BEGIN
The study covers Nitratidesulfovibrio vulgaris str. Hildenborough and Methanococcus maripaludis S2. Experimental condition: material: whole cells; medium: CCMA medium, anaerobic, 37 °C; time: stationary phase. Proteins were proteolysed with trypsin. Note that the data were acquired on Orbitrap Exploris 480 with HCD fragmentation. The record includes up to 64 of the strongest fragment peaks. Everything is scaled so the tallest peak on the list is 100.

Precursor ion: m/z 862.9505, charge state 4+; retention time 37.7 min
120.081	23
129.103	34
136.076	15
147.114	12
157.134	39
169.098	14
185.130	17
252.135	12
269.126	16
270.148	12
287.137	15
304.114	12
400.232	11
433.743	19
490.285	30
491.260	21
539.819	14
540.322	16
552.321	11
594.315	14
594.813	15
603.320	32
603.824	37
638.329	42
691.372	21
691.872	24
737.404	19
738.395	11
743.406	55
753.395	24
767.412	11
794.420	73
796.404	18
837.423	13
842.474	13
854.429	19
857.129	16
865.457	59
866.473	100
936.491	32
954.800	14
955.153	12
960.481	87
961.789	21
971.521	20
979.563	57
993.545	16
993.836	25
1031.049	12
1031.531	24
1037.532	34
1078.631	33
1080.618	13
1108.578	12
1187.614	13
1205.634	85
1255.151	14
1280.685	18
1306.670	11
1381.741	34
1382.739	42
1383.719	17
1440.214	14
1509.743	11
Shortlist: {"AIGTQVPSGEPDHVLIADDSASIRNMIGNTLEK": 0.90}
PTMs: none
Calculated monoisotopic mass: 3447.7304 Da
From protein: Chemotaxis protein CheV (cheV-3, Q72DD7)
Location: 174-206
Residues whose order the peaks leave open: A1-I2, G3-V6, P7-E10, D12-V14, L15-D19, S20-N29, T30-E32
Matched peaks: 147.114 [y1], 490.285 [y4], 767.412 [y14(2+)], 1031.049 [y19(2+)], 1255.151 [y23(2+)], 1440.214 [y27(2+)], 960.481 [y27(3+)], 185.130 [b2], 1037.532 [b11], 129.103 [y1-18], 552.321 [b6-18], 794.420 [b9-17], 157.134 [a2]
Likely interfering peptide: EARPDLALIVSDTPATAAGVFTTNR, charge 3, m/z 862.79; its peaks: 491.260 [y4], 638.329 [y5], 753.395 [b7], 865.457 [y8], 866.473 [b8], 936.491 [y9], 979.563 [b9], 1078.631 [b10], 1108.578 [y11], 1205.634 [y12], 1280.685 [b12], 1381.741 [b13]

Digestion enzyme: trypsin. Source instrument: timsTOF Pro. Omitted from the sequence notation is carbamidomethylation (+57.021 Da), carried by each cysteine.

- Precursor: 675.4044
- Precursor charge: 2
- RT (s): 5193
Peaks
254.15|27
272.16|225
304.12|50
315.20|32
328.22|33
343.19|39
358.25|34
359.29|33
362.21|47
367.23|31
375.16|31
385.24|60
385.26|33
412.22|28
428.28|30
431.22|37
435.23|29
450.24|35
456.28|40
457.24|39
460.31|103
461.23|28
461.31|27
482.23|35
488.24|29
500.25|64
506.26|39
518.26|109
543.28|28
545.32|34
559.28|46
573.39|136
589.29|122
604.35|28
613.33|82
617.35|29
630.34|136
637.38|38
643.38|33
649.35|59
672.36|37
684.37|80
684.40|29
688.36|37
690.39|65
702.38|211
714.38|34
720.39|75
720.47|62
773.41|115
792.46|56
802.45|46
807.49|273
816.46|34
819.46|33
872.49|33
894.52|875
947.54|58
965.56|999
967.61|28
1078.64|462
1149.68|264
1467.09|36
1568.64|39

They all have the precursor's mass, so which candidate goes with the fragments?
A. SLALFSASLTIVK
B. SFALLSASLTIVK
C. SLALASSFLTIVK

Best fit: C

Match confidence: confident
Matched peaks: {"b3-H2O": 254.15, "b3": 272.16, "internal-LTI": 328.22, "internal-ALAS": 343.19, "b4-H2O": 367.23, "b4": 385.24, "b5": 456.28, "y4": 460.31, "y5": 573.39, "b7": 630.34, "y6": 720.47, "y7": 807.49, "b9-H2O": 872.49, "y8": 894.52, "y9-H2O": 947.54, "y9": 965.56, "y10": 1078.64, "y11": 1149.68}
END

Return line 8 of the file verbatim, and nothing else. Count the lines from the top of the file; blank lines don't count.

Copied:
169.098	14